We’re approaching the fall and winter months, and for some people that means we’re approaching SAD seasons—“SAD” as in seasonal affective disorder. SAD affects many people throughout the year and in different ways, but for gamers with SAD, some of those effects can be more acute. Let’s discuss.

What is SAD?

Seasonal affective disorder, or “SAD”, is a form of seasonal depression. Typically, people who experience SAD start having symptoms of depression in the colder months, beginning in late fall and going through winter, but the symptoms subside in the warmer months. Some people do experience SAD in the spring and summer, although that is much less common. The symptoms are similar to those you’d experience with depression, such as:

  • Feeling depressed during most of the day, and on most days
  • Having low energy
  • Having difficulty falling and/or staying asleep
  • Struggling to concentrate or stay focused
  • Feeling lethargic or irritable
  • Feeling anxious, hopeless, worthless, or full of shame and guilt
  • Changes in weight or appetite

What causes SAD?

There is no singular known cause of seasonal affective disorder, however, there are several factors that can contribute to its onset. For one, in the fall and winter months, having fewer hours of sunlight can have a dysregulating effect on the body’s internal clock, which can lead to depression, loss of energy, and mood swings. Additionally, the loss of daylight hours tends to mean people get less vitamin D. Since vitamin D is a mood-booster for us, keeping up our serotonin levels, a drop in the amount of vitamin D we get can also really drop our mood. Lastly, just as the move to fall and winter can interrupt our body’s internal clock, the season change can also correspondingly interrupt our body’s production of the hormone melatonin. Melatonin’s biggest job is acting as a regulator of our sleep-wake cycles, so if our body stops producing as much of it, or if its production pattern changes, so too does our sleep pattern.

How does this apply to gamers?

Well, it applies in a few ways. First of all, many gamers struggle with sleep already—65.9% of gamers, in fact, according to our 2020 “Win Well” Gamers Health survey. Some of this is because gamers typically go to bed later, which can affect our sleep-wake cycles and how much deep, non-REM sleep we get. And some of this comes from the amount of artificial blue light gamers are exposed to, since blue light also plays a role in our sleep-wake regulation and can negatively impact our body’s melatonin production if we’re exposed to too much of it. So, those gamers who have seasonal affective disorder may be doubly affected, causing less and less sleep and ultimately worsening their symptoms of SAD.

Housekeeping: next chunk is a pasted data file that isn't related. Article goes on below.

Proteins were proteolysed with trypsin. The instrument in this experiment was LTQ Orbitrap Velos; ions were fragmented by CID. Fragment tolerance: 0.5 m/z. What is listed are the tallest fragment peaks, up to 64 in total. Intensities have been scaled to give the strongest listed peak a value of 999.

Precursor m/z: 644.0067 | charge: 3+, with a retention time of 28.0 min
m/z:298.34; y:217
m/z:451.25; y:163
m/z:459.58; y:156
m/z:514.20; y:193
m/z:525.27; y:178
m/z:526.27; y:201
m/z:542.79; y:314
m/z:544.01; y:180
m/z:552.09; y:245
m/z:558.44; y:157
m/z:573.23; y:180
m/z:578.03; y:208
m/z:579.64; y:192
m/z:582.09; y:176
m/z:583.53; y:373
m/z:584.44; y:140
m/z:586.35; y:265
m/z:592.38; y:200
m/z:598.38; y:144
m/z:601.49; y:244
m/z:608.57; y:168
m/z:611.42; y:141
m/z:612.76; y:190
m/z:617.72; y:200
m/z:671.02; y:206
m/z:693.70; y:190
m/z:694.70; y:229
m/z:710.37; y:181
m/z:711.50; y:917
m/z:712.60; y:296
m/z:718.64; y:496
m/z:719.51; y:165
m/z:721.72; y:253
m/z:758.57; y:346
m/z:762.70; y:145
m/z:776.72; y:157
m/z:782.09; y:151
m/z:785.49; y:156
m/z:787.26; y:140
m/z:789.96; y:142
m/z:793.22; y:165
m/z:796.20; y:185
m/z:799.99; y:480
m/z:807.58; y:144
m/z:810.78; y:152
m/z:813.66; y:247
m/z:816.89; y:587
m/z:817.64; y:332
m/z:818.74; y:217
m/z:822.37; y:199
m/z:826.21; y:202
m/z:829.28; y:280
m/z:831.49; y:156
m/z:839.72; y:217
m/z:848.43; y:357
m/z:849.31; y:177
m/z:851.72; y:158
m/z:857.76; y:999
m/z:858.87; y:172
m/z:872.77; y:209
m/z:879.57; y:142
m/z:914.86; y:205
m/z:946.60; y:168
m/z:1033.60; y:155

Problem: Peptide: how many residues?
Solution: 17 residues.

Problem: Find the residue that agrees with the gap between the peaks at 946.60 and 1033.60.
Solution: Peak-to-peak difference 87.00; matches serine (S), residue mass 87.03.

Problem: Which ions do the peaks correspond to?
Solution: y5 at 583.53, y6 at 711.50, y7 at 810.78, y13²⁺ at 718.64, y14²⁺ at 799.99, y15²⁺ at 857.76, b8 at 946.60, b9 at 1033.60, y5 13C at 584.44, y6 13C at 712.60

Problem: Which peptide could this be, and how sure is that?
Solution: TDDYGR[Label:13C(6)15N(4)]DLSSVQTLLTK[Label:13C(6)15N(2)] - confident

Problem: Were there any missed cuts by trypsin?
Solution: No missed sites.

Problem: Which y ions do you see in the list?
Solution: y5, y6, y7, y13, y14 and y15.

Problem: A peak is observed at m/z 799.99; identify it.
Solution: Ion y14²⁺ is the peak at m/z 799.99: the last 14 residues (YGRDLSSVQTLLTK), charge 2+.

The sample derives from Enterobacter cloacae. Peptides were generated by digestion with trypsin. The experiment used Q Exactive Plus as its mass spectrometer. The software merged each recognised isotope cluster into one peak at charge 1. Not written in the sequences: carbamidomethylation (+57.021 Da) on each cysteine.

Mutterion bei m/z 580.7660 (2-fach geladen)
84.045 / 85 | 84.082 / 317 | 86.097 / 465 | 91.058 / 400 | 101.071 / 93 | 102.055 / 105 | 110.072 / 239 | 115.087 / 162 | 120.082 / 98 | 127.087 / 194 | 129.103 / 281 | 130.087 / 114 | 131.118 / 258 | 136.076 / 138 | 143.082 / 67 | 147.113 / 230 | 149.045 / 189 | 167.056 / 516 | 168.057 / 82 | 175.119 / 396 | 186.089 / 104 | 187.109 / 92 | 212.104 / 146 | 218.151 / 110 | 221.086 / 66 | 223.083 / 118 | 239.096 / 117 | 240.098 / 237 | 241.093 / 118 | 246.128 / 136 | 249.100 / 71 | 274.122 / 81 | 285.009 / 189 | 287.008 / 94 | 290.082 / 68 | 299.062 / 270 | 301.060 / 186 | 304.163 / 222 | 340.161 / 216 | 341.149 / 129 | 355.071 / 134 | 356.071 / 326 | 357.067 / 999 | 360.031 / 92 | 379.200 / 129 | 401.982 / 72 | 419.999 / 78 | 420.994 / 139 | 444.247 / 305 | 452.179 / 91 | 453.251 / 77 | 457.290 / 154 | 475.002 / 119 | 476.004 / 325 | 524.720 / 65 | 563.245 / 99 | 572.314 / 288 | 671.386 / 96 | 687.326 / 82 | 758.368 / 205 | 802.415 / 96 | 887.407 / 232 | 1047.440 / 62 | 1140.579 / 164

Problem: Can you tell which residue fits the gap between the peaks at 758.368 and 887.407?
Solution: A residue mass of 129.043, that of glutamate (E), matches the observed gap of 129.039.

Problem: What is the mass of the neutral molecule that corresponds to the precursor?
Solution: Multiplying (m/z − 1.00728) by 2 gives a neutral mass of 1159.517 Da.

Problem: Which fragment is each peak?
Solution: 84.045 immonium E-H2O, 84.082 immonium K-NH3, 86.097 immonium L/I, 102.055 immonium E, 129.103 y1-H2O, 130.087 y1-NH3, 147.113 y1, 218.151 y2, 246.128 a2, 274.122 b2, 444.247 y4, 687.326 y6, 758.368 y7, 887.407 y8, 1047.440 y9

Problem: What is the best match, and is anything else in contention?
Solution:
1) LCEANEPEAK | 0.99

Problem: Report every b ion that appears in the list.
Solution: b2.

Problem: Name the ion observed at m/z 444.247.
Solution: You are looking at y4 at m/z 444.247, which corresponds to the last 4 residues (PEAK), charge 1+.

It’s also true that people tend to play more video games during the winter months, which can have both good and bad connotations for gamers with SAD. On the one hand, more time video gaming can mean an increase in artificial blue light, an increase in sedentary activity, and pushed bedtimes, which can all lead to worse sleep—again, thereby increasing the negative effects of something like SAD.

On the other hand, there is research showing that action video games can actually help combat symptoms of depression. Cognitive deficit is a common symptom among patients with depression, but because gaming has positive impacts on cognition, it can alleviate symptoms for those with SAD. But it’s not just action video games that can help depression; other studies have shown that casual video games that are more laid back and easy to play can also improve mood and symptoms of depression and anxiety. In fact, there are a whole host of ways gaming can improve mood and boost happiness, including the socialization factor—the gaming community is strong and many feel a great sense of connection and belonging—as well as the sense of accomplishment, learning, and playfulness that can result.

The asterisk for addiction

The caveat to the findings from these studies is that gaming can conversely lead or significantly contribute to the onset of depression or SAD in players who have developed a gaming addiction. For those who are currently working through a gaming addiction, or who have had one in the past, it is not recommended to use games as a way to combat depression, anxiety, SAD, or related disorders.

How to combat SAD

As we said above, with the exception of gamers working through a gaming addiction, for some people, gaming can actually improve your symptoms of SAD. Some gamers might find that they need to play more action-packed games to boost their moods, while others might find that casual games are better for them during the months they experience SAD. But either way, gaming might be one thing to actually help improve your symptoms.

However, there are other things you can also do, such as:

  • Sit in a well-lit room during the day or take a break for a midday walk outside in the daylight.
  • Buy a SAD lamp to help boost you in the morning.
  • Exercise.
  • Eat a well-rounded, healthy diet.
  • Talk to a mental health professional.

And finally, in a combination of the two, if gaming helps you with SAD symptoms, but you still struggle to maintain a good sleep schedule, we recommend adjusting your gaming hours. Try to end your gaming earlier in the evening, and/or reduce your gaming hours slightly, so that the negative effects you might experience from things like a late bedtime or overexposure to artificial blue light are lessened and therefore less likely to impact your sleep.

If you’ve found relief from symptoms of SAD, what’s worked for you?